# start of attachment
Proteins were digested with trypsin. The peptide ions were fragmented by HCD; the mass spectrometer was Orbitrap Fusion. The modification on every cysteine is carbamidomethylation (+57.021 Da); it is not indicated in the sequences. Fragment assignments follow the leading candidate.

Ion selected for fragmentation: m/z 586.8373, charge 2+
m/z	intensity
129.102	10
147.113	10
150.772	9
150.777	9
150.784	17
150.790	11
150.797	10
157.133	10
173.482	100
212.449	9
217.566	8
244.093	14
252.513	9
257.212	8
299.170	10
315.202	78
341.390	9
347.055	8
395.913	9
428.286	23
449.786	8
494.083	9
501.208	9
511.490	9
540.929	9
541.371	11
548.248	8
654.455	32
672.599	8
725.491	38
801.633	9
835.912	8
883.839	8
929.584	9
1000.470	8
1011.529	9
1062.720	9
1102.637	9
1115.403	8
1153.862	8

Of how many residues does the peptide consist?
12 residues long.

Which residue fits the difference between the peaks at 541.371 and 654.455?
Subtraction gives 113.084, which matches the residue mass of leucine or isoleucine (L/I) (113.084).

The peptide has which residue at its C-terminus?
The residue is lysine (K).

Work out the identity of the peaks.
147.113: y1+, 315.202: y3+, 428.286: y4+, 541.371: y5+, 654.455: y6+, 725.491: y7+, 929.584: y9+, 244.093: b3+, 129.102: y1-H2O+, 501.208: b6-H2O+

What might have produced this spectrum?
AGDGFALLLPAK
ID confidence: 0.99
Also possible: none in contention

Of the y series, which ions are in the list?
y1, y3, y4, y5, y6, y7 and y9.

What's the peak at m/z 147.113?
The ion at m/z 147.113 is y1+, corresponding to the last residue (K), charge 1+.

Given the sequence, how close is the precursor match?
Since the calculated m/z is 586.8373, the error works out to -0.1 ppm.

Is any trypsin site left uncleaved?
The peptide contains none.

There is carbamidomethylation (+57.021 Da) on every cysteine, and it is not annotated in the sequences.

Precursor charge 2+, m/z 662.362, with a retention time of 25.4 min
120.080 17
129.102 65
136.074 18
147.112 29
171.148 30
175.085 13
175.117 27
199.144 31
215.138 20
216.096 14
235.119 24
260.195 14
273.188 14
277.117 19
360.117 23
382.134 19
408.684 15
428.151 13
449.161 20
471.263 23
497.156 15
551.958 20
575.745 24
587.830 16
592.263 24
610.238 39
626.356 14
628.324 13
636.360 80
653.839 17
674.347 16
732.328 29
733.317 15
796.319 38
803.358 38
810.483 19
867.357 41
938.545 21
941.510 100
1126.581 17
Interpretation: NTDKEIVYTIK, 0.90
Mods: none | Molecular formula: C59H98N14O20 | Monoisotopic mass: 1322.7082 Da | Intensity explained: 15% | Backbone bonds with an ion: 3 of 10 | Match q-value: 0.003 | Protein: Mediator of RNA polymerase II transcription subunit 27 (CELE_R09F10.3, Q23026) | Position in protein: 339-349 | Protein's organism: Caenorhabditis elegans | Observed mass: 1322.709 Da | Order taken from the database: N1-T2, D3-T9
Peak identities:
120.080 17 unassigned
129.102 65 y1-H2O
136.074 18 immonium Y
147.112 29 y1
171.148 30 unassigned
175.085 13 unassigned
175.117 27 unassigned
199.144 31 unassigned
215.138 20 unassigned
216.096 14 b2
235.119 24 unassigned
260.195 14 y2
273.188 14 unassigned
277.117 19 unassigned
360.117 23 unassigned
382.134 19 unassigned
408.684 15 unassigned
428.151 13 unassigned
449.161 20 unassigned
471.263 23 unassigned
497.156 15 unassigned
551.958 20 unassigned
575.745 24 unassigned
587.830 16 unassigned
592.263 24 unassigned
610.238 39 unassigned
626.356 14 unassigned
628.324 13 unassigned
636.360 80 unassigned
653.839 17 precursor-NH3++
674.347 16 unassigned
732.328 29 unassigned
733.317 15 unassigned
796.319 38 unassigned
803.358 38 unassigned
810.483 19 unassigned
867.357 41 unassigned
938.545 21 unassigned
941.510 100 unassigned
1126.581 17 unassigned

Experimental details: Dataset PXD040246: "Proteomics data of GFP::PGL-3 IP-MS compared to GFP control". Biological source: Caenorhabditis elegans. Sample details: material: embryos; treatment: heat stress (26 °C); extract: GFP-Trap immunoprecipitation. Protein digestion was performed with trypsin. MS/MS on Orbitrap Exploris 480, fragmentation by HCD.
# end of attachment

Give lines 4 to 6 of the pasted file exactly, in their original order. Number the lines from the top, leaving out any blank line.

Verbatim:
129.102	10
147.113	10
150.772	9